Oct 26, 2020

Wearable device could treat chronic migraine

wearable tech
chronic migraine
medical device
digital therapeutics
Leila Hawkins
2 min
Wearable device could treat chronic migraine
Nerivio® was named one of TIME's best inventions for 2019...

Theranica, a a digital therapeutics company that develops products for migraines and other pain conditions has developed Nerivio® to treat acute chronic migraines in people aged 18 years and over. 

Controlled by a smartphone app, the device uses Remote Electrical Neuromodulation (REN) to activate a mechanism in the brain that can treat pain and accompanying migraine symptoms. Nerivio is one of TIME magazine's best inventions of 2019.  

According to the Migraine Research Foundation, more than 4 million adults in the US experience chronic migraines , with at least 15 migraine days per month. While most medication for migraines has limited monthly usage before it stops being effective, Nerivio has been shown in clinical trials to be effective without risks of medication overuse. As a result it's received clearance from the US Food and Drug Administration (FDA) for this expanded treatment indication.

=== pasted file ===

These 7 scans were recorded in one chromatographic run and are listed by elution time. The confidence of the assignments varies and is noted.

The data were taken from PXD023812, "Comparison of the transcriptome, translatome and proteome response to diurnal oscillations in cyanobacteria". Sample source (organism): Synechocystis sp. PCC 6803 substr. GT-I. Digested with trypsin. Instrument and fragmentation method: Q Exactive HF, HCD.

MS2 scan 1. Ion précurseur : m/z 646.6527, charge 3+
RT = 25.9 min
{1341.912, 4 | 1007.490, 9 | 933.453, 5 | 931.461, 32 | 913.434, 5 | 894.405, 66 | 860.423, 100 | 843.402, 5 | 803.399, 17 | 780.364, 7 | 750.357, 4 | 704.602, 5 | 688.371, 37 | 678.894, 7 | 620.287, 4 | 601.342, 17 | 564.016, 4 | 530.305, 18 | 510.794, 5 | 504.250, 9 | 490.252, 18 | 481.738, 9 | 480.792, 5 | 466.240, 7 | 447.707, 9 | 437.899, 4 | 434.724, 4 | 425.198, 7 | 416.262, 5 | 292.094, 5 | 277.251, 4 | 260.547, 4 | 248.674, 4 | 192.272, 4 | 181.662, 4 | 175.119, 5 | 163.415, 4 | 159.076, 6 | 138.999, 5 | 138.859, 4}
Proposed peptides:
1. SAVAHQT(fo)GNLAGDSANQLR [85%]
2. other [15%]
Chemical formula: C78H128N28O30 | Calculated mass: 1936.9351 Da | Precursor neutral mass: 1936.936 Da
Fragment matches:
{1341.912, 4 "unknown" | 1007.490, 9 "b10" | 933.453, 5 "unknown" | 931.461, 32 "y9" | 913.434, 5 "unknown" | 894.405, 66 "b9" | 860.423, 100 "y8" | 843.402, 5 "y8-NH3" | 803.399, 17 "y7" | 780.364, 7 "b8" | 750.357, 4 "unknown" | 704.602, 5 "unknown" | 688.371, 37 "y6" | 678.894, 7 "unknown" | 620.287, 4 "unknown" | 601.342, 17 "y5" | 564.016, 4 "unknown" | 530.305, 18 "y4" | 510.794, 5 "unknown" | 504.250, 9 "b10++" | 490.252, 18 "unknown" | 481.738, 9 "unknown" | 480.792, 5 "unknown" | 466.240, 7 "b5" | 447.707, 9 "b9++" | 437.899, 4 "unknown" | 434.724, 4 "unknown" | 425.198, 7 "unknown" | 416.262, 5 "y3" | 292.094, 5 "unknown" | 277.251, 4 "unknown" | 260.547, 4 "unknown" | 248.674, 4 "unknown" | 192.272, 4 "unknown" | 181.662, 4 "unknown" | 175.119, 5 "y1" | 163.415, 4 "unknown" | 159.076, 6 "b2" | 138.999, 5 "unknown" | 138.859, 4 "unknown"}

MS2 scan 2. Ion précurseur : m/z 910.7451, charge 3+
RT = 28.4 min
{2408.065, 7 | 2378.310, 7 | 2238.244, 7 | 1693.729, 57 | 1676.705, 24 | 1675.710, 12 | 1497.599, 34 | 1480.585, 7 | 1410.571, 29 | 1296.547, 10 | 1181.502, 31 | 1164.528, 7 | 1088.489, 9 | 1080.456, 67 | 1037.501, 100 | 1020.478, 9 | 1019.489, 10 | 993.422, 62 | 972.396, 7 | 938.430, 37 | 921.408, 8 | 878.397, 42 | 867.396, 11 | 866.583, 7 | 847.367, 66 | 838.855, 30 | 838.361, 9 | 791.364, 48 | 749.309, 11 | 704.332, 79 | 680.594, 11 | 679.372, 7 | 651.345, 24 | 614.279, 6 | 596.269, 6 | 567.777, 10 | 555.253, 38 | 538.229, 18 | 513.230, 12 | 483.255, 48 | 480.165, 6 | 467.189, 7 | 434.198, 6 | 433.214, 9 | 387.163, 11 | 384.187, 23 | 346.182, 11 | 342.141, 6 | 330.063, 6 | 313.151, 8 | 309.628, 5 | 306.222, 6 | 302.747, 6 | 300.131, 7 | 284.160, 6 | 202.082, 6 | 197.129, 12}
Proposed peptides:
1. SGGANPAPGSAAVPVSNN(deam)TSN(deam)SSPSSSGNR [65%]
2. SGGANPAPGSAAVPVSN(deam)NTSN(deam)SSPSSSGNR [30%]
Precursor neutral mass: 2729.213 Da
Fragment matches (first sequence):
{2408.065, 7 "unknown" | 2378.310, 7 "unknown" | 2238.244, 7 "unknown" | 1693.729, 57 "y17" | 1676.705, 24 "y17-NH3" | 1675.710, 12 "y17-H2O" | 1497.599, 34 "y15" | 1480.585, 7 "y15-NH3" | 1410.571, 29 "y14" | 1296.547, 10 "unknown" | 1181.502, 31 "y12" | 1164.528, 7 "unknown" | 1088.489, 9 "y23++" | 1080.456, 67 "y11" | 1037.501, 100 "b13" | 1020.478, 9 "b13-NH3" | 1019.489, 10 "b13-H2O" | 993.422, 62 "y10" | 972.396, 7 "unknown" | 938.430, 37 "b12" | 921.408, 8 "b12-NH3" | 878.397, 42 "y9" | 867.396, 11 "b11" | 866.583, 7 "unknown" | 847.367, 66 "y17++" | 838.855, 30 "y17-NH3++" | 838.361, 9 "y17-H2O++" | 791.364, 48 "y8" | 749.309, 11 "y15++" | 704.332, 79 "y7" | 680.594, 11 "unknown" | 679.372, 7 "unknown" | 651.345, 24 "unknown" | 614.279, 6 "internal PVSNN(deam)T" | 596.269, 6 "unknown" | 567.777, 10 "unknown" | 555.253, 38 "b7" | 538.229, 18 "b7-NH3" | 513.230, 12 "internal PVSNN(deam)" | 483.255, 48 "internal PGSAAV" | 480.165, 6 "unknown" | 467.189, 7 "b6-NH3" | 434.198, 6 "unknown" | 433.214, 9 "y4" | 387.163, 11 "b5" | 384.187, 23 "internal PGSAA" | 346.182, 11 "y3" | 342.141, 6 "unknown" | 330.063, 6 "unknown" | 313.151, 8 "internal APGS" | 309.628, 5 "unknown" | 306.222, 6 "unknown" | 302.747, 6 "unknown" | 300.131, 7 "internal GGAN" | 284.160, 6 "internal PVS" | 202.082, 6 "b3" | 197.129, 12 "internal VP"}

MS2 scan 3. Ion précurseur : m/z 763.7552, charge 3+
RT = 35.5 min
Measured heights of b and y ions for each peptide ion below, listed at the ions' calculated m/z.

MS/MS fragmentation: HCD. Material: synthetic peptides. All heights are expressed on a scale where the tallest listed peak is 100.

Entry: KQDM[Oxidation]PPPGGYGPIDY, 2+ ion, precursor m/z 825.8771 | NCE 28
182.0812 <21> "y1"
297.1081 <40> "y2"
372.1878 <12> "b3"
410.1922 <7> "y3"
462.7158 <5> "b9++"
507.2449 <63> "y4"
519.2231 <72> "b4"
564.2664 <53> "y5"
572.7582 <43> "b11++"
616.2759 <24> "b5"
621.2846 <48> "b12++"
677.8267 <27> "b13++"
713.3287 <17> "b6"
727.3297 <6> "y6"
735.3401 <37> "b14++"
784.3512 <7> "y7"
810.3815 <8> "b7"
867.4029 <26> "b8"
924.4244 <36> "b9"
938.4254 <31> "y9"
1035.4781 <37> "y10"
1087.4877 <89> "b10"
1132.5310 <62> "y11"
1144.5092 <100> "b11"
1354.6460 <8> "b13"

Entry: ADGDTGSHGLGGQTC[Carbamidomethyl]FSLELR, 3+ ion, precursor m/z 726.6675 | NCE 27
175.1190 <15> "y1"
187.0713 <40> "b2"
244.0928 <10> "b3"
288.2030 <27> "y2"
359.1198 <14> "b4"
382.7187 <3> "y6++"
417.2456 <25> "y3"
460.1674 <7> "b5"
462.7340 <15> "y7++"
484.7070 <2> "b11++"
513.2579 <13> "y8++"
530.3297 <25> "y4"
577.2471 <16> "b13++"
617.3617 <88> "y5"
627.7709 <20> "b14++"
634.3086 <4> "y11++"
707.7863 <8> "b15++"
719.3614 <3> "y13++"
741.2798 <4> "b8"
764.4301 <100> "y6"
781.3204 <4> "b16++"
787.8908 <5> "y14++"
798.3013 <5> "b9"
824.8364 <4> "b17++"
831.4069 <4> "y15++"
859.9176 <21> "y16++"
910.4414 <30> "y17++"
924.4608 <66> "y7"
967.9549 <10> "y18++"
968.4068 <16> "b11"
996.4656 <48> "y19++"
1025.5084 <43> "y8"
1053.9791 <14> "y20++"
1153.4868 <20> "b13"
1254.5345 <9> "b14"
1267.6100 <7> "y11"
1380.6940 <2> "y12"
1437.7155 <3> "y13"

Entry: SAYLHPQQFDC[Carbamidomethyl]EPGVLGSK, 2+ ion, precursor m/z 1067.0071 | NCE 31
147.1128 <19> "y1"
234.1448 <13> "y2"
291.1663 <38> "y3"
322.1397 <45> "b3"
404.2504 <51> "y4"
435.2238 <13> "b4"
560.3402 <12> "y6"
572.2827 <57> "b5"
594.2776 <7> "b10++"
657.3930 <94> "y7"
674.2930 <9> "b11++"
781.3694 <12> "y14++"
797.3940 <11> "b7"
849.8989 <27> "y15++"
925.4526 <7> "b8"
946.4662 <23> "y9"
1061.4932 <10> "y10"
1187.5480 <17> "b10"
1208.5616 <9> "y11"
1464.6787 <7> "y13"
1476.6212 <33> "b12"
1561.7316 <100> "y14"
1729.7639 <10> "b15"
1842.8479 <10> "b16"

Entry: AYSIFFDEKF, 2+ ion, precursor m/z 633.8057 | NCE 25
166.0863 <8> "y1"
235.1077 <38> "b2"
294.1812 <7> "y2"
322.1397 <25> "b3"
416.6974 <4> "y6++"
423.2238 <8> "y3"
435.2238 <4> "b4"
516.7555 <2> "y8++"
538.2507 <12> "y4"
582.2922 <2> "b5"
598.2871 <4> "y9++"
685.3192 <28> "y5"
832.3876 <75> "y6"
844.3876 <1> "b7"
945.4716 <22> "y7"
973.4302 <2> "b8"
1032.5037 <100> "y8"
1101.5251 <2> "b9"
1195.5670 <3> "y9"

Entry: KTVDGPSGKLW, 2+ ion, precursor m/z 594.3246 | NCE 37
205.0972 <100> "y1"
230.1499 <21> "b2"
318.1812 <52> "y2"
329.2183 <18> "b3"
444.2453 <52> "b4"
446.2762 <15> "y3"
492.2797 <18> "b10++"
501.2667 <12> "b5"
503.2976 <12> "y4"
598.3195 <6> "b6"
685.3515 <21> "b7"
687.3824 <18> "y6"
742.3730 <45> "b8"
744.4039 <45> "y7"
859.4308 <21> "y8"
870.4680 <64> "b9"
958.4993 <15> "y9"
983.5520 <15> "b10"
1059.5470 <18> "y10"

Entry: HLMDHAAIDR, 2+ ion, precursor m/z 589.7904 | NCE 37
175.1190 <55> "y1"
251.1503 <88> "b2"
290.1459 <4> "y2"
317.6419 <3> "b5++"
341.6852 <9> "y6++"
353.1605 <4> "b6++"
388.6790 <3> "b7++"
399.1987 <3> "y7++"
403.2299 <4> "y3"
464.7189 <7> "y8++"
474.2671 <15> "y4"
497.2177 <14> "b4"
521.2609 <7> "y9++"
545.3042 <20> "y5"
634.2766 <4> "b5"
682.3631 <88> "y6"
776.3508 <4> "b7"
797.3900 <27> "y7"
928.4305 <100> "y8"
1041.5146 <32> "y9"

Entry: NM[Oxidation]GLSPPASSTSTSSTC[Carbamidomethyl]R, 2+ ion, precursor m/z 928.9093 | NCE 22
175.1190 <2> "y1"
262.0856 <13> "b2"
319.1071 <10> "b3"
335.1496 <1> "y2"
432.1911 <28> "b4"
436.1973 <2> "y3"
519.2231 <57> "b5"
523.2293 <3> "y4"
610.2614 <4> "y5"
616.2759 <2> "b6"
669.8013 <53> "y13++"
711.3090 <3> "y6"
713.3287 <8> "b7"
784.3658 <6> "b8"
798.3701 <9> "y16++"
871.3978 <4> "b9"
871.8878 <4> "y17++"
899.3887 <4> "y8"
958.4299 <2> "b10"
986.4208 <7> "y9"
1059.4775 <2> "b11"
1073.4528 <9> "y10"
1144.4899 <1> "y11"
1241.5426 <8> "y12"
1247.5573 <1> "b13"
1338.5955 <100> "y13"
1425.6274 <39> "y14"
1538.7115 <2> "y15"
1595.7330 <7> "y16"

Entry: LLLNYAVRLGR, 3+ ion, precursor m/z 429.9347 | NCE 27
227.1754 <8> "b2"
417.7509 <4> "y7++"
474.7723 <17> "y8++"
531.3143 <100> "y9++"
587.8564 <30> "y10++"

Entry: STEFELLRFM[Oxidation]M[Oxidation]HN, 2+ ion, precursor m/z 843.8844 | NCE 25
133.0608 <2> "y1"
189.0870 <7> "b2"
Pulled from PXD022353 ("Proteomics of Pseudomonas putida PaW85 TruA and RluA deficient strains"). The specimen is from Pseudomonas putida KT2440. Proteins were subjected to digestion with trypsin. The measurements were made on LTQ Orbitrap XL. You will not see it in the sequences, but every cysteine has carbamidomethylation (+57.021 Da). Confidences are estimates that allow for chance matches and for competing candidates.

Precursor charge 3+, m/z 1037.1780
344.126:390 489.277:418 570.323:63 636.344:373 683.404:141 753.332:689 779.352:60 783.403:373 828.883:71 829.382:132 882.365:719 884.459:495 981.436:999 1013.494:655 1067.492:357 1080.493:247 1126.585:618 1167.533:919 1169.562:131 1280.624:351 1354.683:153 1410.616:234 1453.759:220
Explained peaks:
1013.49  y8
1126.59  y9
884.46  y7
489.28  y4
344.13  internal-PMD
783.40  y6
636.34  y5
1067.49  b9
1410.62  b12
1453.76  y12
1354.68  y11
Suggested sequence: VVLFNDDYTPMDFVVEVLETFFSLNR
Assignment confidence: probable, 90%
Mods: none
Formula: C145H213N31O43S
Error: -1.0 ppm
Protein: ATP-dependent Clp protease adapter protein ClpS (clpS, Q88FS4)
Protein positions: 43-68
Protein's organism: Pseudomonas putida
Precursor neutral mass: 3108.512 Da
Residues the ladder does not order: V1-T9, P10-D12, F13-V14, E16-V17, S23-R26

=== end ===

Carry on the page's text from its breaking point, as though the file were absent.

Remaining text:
Prof. Stephen Silberstein MD, the director of the Headache Center at the Jefferson University Hospital in Philadelphia and a member of Theranica’s Medical Advisory Board explains: “The updated Nerivio indication is an important development for patients with chronic migraine”. 

"When chronic patients find an effective treatment, they must limit its use every month to avoid loss of effectiveness and a risk of medication overuse headache. Availability of an additional treatment option such as Nerivio provides an important additional tool to address this patient population.”

He added: “With over one thousand treatments by 130 chronic migraine patients across two open-label studies with Nerivio, the data is clinically relevant.”

Nancy Harris Bonk, a migraine patient advocate and Chief Operating Officer of Chronic Migraine Awareness, Inc, commented: “It is so important for people living with chronic migraine to now have access to this effective non-pharmacological therapy."